“Circulating biomarkers in relapse in breast cancer, is a prospective longitudinal study. So, it has collected blood samples from patients that were kindly donated to us at different time points into their treatment. This is serial blood monitoring, and so we aim to use some cutting-edge technology against these blood samples to really get an overview of the genomic landscape.”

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Dr Tivya Kulasegaran is a Medical Oncologist at the University of Queensland’s Centre for Clinical Research. She is passionate about improving cancer services to rural and regional centres, and has a keen interest breast cancer research.

Would you say this is an exciting area of research?

“Yes. Very exciting. There’s so much potential, and it really is a valuable surrogate when assessing disease burden. It’s non-invasive or simple blood test makes it very appealing to patients, and it gives us an opportunity to look deep inside the tumour and learn from it and its genetic material.”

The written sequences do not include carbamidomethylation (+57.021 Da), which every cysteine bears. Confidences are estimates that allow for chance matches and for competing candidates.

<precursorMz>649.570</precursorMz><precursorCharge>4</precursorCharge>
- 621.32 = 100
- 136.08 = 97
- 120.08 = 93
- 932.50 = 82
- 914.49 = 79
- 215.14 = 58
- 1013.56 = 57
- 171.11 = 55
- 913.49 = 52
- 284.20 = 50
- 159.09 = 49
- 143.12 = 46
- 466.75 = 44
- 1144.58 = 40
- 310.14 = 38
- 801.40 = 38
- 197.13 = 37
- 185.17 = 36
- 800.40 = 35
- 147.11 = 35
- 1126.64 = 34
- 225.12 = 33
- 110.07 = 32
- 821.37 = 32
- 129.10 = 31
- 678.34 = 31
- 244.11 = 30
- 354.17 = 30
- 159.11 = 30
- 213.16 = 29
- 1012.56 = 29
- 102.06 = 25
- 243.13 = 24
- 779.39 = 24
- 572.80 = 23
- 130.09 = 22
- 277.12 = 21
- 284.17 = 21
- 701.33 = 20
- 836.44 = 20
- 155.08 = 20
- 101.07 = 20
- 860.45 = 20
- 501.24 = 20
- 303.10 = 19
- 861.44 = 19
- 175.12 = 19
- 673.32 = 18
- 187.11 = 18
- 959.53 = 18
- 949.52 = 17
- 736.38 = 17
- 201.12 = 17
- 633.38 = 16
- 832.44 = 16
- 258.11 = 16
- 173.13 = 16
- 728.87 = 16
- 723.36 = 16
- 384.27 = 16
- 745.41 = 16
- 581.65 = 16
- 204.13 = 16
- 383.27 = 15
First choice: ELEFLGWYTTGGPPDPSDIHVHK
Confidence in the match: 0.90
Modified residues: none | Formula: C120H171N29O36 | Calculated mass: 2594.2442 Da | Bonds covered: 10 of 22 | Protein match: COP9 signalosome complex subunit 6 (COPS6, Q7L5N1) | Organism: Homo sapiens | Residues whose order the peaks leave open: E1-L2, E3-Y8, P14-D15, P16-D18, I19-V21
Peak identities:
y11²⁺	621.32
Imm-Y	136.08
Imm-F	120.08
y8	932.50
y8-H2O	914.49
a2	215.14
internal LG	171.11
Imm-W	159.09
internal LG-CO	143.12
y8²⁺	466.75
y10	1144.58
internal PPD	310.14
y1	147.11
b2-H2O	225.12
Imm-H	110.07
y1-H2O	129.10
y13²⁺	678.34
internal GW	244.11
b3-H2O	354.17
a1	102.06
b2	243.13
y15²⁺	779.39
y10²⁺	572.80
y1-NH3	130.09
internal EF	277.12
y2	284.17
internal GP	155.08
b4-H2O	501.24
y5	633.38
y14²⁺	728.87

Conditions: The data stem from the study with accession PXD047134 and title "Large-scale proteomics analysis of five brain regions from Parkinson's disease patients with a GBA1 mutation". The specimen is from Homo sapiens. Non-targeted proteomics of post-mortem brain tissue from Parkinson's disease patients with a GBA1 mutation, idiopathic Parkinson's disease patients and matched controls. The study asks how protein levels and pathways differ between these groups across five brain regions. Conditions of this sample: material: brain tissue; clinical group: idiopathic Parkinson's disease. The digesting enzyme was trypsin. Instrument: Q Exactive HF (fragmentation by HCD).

“We do have things that we need to tease out, for example, the validation and the standardisation of these procedures. But I’m very excited for what lies in the future. Results from this project and other similar trials should be made available in the next few years, and I think it’s very promising.”

“Biomarkers have a way to really change the way we treat breast cancer or any cancer for that matter. If we can pick up on cancer cells early, we can identify mutations, we can treat patients better, we can prognosticate patients better, and we can definitely learn more about the tumour biology or the genomic landscape better.”

What are your hopes for the future of this research?

“Well, I really hope that something promising comes out of this. I hope that we will identify new biomarkers and to help clinicians be able to learn more about the tumour, learn its mechanism of resistance, be able to tailor their treatment according to what they’re seeing, and to be able to either intensify or de-escalate treatment based on the biomarkers.”

“So, I hope that we’re able to move towards this era of precision oncology and that is tailoring our treatment according to the patient and their tumour.”